Mindfulness is not an autopsy of your experience


The two most important ingredients in a thriving mindfulness practice.

Language is so important don’t you think?

When you hear the word mindfulness – what does it evoke for you?

Compared to “meditation”, which perhaps comes with more spiritual connotations, “mindfulness” sounds a little clinical, even cold.

Why is that?

I suppose the way it’s defined – “nonjudgemental awareness of the present moment” with verbs like “investigate”, “label” and “observe” – conjures an image of a lab-coat scientist with a clipboard, pen, and petri dish.


Mindfulness was not designed merely to be an autopsy of our experience.

There are two key components that are SO important in a mindfulness meditation practice, but are perhaps the last to grasp:

  • Kindness; and
  • Beginner’s mind



Kindness is the ingredient that takes our practice from a detached witnessing of our experience to one of connection and compassion.

As famous meditation teacher Ajahn Brahm says:


Now, kindness might not mean much to you. It might illicit an eye roll or a groan and the internal narrative you’d never admit, that kindness is for losers.

Perhaps you shut down at the thought of being kind – especially to yourself and especially about your practice.

This is why language is important. What does it really mean to be kind to ourselves?

Here are some other words and phrases that you might connect with better:

  • Friendly
  • Gentle
  • Lighthearted
  • Playful
  • With a sense of humour
  • Free-range
  • Loose
  • Accepting
  • Loving
  • Softly
  • Compassionate

And if you can’t come at positive phrases, then perhaps you can be less of these to yourself:

  • a jerk
  • an a-hole
  • a b*tch.

If these ideas are still too conceptual, then there are things you can DO that are the actions of being kind or adding kindness to your practice:

  • Move if you need to
  • Laugh at yourself
  • Check the time
  • Stretch
  • Slouch
  • Let your mind roam (seriously. Let it go wild. You’re still meditating.)
  • Place a hand on the parts that hurt

There are also things you can SAY to yourself that remind you to be more of the kind-ish things on the aforementioned list:

  • “Whatever’s happening now is meant to be happening.”
  • “May I be well, may I happy, may I be free from suffering.”
  • “This is my practice and no-one else’s.”
  • “Let’s go play!”
  • “It’s so nice not to have to TRY but to just BE.”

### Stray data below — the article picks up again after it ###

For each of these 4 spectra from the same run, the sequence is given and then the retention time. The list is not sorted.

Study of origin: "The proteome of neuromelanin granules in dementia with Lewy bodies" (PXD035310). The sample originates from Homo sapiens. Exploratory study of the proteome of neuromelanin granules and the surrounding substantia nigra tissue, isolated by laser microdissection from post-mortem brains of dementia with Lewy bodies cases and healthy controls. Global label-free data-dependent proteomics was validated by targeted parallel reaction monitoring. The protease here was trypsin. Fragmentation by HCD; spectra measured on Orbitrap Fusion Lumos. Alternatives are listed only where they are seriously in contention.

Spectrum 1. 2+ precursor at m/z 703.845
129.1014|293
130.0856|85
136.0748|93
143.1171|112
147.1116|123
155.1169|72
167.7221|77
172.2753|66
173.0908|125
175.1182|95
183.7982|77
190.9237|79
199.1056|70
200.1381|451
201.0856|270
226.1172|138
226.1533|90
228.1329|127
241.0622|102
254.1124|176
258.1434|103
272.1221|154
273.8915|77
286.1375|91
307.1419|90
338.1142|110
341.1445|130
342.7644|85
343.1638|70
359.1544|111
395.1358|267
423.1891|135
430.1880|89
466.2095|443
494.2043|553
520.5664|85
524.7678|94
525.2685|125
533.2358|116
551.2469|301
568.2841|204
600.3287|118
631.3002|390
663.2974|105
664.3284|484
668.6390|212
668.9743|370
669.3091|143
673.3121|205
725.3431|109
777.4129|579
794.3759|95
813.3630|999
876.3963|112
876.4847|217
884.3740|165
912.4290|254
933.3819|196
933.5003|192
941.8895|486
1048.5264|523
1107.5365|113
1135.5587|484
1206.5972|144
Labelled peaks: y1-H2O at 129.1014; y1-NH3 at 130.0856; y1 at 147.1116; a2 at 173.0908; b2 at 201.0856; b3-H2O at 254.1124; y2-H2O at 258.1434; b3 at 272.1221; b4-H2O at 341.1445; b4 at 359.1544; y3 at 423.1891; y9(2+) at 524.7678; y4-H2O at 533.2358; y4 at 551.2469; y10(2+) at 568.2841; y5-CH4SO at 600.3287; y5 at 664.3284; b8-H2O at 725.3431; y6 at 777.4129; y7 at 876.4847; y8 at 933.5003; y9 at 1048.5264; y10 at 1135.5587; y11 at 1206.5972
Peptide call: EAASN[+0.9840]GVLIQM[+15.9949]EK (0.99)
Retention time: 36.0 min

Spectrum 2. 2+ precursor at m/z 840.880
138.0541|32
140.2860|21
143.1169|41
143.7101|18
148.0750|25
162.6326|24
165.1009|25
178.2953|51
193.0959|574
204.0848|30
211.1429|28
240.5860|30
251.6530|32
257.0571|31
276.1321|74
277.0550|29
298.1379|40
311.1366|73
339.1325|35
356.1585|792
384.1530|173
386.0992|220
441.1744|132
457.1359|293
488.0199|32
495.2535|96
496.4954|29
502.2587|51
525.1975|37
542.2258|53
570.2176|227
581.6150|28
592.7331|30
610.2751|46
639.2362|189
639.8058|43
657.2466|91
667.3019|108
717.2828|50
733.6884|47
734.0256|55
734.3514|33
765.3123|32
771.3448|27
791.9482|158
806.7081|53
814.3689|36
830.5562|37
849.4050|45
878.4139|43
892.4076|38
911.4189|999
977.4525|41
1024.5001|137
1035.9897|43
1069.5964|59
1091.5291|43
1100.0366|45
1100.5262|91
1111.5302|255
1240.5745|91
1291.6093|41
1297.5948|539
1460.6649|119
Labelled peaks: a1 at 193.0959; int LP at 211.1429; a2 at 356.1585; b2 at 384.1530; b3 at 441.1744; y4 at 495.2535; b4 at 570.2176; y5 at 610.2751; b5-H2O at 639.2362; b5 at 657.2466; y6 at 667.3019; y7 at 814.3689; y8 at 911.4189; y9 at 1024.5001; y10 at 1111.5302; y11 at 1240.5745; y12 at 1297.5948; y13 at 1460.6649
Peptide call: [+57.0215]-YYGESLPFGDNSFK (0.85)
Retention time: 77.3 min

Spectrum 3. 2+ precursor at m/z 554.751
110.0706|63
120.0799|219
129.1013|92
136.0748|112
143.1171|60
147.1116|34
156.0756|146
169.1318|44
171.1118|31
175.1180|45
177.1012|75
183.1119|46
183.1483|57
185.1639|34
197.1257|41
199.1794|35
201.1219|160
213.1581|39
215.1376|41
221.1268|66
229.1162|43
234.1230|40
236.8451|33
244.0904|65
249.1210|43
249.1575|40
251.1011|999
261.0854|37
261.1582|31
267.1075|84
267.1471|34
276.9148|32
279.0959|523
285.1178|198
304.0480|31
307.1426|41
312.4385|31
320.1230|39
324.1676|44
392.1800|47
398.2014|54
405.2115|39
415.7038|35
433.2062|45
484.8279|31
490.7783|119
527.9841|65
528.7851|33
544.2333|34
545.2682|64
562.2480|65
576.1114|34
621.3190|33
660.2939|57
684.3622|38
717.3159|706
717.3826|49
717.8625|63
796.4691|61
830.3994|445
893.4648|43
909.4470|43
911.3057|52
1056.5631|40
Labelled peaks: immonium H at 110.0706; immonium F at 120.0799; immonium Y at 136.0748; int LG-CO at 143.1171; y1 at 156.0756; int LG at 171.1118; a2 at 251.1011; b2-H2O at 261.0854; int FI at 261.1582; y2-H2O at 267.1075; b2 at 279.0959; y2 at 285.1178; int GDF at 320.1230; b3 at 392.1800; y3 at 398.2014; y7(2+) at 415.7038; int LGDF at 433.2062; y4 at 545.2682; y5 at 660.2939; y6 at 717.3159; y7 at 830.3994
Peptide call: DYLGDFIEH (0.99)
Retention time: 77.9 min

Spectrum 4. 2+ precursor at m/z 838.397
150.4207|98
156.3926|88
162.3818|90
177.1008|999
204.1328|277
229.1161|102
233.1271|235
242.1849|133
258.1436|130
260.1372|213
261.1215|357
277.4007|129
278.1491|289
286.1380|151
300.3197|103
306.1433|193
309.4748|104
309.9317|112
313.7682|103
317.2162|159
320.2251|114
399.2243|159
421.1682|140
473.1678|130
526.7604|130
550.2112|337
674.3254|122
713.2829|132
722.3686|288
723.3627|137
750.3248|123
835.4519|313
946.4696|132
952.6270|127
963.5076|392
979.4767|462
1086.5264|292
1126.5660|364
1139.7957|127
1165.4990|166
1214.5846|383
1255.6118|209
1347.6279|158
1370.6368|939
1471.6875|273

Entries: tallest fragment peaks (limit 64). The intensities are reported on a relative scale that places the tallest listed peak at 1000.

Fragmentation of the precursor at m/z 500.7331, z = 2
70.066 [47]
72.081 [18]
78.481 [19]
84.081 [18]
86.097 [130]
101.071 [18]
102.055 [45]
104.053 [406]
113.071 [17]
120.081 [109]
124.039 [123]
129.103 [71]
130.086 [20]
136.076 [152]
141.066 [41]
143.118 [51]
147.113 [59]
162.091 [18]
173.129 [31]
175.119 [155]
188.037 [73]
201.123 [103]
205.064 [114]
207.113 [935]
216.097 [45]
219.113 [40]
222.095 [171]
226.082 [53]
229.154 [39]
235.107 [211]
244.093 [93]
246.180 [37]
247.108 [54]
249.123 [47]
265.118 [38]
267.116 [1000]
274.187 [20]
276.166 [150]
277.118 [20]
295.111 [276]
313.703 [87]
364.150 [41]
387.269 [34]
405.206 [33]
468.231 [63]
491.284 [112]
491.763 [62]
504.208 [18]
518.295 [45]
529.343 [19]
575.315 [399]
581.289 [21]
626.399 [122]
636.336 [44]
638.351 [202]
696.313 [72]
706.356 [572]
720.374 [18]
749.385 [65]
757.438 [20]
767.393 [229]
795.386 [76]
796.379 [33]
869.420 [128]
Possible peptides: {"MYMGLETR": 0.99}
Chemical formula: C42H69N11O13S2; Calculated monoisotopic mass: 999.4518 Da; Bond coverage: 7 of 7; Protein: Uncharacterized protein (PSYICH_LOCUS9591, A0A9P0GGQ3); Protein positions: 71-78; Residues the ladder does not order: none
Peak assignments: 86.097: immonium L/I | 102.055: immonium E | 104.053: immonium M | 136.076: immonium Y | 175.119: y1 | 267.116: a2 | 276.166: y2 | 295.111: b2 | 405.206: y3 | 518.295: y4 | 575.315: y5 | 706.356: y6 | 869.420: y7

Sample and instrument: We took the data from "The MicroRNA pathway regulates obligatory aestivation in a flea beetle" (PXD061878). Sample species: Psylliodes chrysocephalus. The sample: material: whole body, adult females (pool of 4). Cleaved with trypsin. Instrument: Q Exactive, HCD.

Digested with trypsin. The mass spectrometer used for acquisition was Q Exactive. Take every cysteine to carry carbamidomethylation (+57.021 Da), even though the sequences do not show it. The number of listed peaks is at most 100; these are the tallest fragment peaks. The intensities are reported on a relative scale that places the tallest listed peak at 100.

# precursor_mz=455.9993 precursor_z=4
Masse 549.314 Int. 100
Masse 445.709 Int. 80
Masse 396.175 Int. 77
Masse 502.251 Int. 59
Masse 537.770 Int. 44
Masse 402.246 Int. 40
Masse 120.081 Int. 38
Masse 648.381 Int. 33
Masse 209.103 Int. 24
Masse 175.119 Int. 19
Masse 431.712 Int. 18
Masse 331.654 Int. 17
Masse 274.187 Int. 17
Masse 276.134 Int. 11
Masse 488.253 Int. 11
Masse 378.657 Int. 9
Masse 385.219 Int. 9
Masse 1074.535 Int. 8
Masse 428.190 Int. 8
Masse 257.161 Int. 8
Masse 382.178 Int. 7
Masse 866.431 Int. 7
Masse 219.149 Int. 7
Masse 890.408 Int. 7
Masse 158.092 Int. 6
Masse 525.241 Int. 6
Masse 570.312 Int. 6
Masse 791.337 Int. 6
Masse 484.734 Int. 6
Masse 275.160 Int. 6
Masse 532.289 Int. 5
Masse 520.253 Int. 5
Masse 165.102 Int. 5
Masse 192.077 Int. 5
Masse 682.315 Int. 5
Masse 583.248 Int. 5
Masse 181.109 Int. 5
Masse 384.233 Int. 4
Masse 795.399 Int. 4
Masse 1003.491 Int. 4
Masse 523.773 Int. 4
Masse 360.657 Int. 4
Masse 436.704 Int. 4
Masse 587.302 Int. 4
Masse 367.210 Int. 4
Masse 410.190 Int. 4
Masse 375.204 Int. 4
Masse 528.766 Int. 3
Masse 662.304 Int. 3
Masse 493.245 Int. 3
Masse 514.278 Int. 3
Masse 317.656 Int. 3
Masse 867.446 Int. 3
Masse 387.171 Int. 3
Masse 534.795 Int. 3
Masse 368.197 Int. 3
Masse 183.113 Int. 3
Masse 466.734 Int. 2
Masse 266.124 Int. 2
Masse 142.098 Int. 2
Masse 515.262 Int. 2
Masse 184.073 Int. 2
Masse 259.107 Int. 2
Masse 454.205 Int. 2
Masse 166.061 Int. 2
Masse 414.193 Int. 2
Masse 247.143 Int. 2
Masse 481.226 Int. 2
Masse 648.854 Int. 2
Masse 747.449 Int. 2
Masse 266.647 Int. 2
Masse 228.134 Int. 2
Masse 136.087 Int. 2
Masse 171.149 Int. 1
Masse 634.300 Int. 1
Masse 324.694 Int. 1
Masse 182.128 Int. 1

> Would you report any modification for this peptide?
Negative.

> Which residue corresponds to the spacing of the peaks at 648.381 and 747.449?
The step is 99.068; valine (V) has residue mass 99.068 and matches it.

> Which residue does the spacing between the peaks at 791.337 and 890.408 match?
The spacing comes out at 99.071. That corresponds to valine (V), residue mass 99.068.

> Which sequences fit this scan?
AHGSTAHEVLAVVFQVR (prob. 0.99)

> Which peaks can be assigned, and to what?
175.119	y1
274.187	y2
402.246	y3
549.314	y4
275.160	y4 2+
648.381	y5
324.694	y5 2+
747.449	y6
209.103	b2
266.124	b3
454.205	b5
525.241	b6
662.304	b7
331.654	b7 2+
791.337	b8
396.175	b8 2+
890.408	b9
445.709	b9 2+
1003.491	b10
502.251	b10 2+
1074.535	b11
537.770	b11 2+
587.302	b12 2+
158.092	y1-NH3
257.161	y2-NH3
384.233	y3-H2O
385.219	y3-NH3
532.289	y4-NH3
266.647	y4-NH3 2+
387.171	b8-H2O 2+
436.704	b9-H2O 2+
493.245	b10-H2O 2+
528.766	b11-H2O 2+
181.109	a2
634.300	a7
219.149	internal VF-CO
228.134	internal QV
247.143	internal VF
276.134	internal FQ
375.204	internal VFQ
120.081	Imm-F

• “Meditate like no-one’s watching.”

Beginner’s Mind

beginners mind

The second ingredient to keep in mind as you meditate, is the quality of “beginner’s mind”.

Beginner’s mind is the idea that every time you go to meditate, you (try to) drop, soften, or relax your expectations of what this meditation is going to be like. What this breath is going to feel like. What your mind is going to think like.

The quality of beginner’s mind is that of never having done something before. There are no preconceived ideas. You’re entering this moment with wide-eyed wonder, and genuine interest in what’s going to happen. You’re not trying to change this moment because you’ve not approached it with an ideal of what it should look like, feel like, or smell like. You can relax more into it (which is likely what you came for.)

With beginner’s mind, you watch your experience, not just as a dissection of all the separate parts, but as a baby might inquisitively stare up at a mobile while laying in its cot.

It can be easy to sit and say to yourself, I’ve been here a hundred times before, I know how this goes. That’s a recipe for a meditation rut – and to give up on the practice altogether.

The essence of life is that every moment is different.

What can you tell about this experience that is brand new, despite the feeling that you’ve been here, done that?

That’s another part that makes mindfulness kindfulness. Letting ourselves experience the freshness of things with a childlike wonder.

And asking ourselves over and over again:

What is happening?

Kindfulness for others

The upshot of all this is that once we can incorporate a friendliness or a loosening up towards ourselves and our practice – as well as a genuine interest in what is happening – we’ll be better able to show up for others, which, perhaps is what we’re most motivated by (just ask any parent.)

With kindfulness:

  • When we’re feeling good within ourselves, we can offer goodness towards others
  • When we’re feeling calm within ourselves, we can act calmly towards others
  • When we’re friendly towards ourselves, we can offer friendship to others
  • When we’re feeling rested, we’ll have more energy for others
  • When we don’t take ourselves too seriously, we’ll be more forgiving of others
  • When we’re keenly curious about our experience, we’ll be genuinely interested in others

As far as ideals go, from my perspective, this is definitely a worthy one.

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